# Conducting Hypothesis Testing for a Mean: Process & Examples

Lesson Transcript
Instructor: Natalie Boyd

Natalie is a teacher and holds an MA in English Education and is in progress on her PhD in psychology.

Read this lesson to learn how you can use hypothesis testing to test for a mean. Learn what conditions need to be met before you can use hypothesis testing to find the average for the test subject. Updated: 10/21/2020

## Hypothesis Testing

Karen teaches at an all-girls school, and she believes her students are smarter than most other students. She knows that the average IQ score for the general population is 100 and she's given IQ tests to 30 girls from her school. Now, she has the IQ scores from the test, but she's not sure what to do with them. How can she take these IQs and say whether her subjects are smarter than other students?

Karen is facing the question of hypothesis testing, which means designing a study and analyzing the data in order to see if your scientific prediction is correct. If Karen believes that her students are smarter than the average student, then she'll expect that her girls will have an average IQ higher than 100, which is the average IQ score. Hypothesis testing can help her find out if she's right. Let's work with Karen to test her hypothesis.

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• 0:04 Hypothesis Testing
• 0:56 Setting Up the Problem
• 2:53 Analyzing the Data
• 7:14 Lesson Summary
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## Setting Up the Problem

The first thing Karen will want to do when she is testing her hypothesis is to set up the problem. To do this, she needs to fulfill several steps. First, she needs to identify the null and alternative hypotheses. It's easiest to start with Karen's hypothesis, which is that her students are smarter than students on average. The null hypothesis is the hypothesis that a person starts with. Thus, the null hypothesis is that the girls who attend the school where Karen teaches are smarter than students in general. The alternative hypothesis is the opposite of the null hypothesis. In Karen's case, the alternative hypothesis is that girls at Karen's school are not smarter than other students.

Second, she needs to operationalize the variables. Once Karen has identified the null and alternative hypotheses, she needs to make sure that all of her variables are measurable. She can measure whether someone goes to the school where she teaches pretty easily, but what about the variable of 'smarter'? How can you measure smarts? Does it mean that the person is good at math? Well read? Good at puzzles? There are many ways to think about 'smart.' Karen will need to operationalize the variable 'smart.' In her case, she might say that IQ is a measure of intelligence and, thus, a high IQ means a person is smart. Other scientists might operationalize smart based on how big a person's vocabulary is or how good they are at critical thinking.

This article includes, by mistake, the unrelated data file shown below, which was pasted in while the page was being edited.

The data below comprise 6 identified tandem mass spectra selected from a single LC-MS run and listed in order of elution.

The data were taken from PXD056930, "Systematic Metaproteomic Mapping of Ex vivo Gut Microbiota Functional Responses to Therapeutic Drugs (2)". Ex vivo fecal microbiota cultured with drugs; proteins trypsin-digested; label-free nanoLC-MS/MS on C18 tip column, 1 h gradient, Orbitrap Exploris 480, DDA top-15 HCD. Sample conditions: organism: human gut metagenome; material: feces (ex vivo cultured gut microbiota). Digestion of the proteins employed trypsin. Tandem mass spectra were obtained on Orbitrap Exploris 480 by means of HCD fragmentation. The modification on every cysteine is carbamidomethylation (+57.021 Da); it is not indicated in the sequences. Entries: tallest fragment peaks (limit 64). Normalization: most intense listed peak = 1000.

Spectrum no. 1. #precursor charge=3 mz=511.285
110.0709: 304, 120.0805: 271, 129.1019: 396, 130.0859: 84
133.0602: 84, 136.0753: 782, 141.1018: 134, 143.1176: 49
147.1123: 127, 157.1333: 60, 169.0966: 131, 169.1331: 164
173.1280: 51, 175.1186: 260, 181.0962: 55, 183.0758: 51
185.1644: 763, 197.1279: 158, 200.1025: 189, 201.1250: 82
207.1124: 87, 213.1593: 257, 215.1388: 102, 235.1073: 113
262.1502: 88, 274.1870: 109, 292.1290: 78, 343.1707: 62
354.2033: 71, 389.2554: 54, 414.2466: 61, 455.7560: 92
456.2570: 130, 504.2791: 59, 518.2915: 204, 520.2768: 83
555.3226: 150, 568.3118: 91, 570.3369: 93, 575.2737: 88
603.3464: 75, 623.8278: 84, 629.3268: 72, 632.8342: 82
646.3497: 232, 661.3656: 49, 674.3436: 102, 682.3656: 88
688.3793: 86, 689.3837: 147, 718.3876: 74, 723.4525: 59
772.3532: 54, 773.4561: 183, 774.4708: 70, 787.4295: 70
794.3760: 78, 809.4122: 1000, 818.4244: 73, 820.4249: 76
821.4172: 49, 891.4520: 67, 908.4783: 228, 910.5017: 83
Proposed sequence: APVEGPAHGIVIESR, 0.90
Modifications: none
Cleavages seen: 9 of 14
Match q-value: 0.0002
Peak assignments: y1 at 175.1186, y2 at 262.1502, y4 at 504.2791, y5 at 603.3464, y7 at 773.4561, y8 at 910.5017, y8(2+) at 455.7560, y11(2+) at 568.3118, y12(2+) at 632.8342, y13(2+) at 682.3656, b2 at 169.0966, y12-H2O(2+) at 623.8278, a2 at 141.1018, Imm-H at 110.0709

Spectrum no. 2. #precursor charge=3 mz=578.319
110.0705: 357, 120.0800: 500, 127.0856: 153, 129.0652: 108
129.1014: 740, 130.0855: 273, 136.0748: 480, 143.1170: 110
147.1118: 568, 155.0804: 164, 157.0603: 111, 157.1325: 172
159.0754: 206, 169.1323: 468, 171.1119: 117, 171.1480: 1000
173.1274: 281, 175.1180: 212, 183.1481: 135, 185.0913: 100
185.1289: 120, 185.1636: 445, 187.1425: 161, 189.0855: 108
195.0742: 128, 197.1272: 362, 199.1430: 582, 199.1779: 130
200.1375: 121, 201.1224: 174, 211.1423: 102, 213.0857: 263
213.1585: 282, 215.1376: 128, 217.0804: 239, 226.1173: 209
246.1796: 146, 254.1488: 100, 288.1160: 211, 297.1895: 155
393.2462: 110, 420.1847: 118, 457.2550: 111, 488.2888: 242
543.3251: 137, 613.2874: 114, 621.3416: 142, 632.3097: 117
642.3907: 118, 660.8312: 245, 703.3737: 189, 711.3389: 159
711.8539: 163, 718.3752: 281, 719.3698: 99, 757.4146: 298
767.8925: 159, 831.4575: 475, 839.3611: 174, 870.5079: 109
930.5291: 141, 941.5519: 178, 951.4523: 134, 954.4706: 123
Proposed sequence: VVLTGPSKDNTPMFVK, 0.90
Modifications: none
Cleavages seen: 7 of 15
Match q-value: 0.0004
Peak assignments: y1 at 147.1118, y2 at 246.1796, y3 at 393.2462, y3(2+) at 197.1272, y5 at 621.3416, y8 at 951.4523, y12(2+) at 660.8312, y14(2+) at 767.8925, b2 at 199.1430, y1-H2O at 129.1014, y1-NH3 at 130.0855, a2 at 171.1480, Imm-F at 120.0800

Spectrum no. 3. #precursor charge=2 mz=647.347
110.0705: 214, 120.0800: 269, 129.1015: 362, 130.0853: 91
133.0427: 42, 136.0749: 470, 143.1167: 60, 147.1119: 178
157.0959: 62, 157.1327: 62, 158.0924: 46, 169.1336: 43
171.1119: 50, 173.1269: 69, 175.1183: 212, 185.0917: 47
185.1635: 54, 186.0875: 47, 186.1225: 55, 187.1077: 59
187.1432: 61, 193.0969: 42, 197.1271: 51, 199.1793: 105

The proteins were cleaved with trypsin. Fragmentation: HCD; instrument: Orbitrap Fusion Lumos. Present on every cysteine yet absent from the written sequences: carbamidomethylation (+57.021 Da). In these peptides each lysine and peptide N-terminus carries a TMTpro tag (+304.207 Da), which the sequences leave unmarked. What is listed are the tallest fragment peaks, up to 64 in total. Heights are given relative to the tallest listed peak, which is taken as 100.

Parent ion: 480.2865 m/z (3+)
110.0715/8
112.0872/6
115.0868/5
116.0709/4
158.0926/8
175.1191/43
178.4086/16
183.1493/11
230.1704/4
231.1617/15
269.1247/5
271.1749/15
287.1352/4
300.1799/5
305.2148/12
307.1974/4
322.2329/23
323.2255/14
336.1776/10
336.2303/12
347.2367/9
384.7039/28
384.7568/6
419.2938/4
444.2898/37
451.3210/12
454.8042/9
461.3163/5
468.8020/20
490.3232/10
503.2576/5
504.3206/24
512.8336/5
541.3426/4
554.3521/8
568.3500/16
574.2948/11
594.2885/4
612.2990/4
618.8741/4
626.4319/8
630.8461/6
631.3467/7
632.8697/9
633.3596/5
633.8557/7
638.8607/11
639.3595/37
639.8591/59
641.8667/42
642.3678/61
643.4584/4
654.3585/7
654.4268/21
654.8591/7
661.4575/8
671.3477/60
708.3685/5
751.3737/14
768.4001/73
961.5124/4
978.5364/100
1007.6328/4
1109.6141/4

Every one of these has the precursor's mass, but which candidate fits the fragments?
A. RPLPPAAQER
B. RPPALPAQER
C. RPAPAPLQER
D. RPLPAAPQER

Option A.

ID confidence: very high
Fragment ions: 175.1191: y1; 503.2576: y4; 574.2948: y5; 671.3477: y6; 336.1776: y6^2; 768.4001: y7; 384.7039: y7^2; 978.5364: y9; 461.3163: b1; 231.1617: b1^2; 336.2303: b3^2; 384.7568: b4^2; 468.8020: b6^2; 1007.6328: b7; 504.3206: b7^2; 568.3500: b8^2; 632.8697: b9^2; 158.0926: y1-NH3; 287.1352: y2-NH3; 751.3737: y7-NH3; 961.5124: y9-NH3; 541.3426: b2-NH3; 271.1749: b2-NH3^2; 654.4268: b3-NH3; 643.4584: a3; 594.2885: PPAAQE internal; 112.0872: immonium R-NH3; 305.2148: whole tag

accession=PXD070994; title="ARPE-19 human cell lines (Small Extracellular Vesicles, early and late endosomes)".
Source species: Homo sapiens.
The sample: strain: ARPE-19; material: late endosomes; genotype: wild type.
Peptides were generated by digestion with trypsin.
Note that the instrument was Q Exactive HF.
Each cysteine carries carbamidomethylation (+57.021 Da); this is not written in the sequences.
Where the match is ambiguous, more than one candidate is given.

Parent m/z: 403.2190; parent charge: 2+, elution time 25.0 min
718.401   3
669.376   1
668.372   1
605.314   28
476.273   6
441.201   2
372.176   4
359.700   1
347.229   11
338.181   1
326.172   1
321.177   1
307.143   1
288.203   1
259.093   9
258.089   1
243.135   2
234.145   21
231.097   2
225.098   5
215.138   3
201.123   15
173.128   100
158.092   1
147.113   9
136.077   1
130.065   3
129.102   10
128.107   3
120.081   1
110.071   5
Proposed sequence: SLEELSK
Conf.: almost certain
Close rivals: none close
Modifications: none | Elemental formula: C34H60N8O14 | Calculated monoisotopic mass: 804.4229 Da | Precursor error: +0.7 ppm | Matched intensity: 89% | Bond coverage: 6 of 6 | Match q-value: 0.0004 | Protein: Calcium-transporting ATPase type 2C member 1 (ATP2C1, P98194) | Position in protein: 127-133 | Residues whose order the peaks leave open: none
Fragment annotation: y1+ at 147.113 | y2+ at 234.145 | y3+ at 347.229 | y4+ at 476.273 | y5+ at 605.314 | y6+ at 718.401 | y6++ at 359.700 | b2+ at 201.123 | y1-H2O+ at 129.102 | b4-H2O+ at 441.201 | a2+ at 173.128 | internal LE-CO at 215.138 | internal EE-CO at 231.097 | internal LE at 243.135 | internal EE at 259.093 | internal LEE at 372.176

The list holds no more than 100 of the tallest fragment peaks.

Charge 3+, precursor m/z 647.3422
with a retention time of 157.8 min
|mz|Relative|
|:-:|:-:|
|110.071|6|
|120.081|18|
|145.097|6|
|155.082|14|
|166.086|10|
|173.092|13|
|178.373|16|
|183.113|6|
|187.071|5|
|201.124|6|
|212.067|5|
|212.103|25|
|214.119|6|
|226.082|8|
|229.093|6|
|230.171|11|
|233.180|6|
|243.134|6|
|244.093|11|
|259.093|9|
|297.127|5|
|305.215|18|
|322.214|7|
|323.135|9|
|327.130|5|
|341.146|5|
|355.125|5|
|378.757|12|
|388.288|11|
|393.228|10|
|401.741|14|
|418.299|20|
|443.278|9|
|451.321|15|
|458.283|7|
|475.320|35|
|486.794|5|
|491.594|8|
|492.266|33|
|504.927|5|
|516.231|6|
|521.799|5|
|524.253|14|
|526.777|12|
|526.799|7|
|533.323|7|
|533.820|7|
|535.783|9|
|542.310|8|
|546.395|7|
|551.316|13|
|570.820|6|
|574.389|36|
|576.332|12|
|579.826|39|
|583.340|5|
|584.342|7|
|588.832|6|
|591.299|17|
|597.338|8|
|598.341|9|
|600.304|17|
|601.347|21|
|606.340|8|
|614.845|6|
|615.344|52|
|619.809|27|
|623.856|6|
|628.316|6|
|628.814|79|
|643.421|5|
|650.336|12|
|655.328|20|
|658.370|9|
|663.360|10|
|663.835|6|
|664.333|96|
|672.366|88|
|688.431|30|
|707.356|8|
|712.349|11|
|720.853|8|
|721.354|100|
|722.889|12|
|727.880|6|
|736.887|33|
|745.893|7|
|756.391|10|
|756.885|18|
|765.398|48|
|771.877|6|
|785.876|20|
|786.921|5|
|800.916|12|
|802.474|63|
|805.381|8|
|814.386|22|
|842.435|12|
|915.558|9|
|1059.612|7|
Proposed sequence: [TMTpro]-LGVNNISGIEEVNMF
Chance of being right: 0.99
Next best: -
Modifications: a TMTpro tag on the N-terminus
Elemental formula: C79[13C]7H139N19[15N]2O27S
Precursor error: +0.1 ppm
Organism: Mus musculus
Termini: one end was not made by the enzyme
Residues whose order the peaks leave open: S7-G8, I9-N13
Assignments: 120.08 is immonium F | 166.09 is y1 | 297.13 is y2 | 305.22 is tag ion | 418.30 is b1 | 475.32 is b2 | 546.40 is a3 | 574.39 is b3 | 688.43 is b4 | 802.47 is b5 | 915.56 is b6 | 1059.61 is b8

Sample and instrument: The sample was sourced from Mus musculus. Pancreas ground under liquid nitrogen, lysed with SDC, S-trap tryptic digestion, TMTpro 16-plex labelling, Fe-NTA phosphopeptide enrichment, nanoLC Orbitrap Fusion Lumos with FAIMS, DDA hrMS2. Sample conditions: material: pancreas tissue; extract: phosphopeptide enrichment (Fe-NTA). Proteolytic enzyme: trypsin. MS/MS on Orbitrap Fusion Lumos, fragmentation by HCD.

Third, she needs to gather data. Once she has identified her null hypothesis and operationalized her variables, Karen is ready to gather data. This is the part where she goes out and does the study. For example, she gave an IQ test to 30 girls at her school. That's when she gathered the data. Now that she has her null and alternative hypotheses and her data, she's ready to analyze that data. She will be testing whether the mean, which is the average of the two groups, is significantly different. To do that, she'll use probabilities.

## Analyzing the Data

Karen's prepared the data and now she's ready to analyze it. She's going to use the p-value approach. The p in p-value stands for probability and that's what Karen is going to calculate. The probability of finding a more extreme case towards the alternative hypothesis if the null hypothesis was true. In other words, what she's asking is, 'If girls at my school are smarter than students in general, what's the likelihood that my subjects will score closer to or lower than the average IQ for students in the general population?' This might seem weird but, essentially, Karen wants to know if the alternative hypothesis could be true instead of the null hypothesis.

If Karen calculates the p-value and realizes that it's very low, then it's not very likely that the null hypothesis is true. In contrast, if it's very high, the null hypothesis that girls at her school are smarter is likely to be true. So how does Karen go about calculating the p-value and determining if it's high or low? She'll want to first calculate the t statistic, which can be expressed like this:

In this equation, x bar stands for the mean in the study. For example, if Karen's subjects had an average IQ of 110, that would be her x bar. In the equation, Î¼ stands for the mean of the entire population. For Karen's study, this would be the average IQ of every student in the United States, which she knows is 100. Essentially, this is what Karen would expect the average to be. She's testing whether her sample's mean is significantly different from the expected population mean. The denominator in this case is s / square root of n. Here, s is the standard deviation of the sample in the study. For example, Karen's students may fall on a distribution with an s of 10. This number will be divided by the square root of n or the number of students in Karen's study. So when Karen plugs in the numbers, she gets:

Thus, for Karen, t = 5.476.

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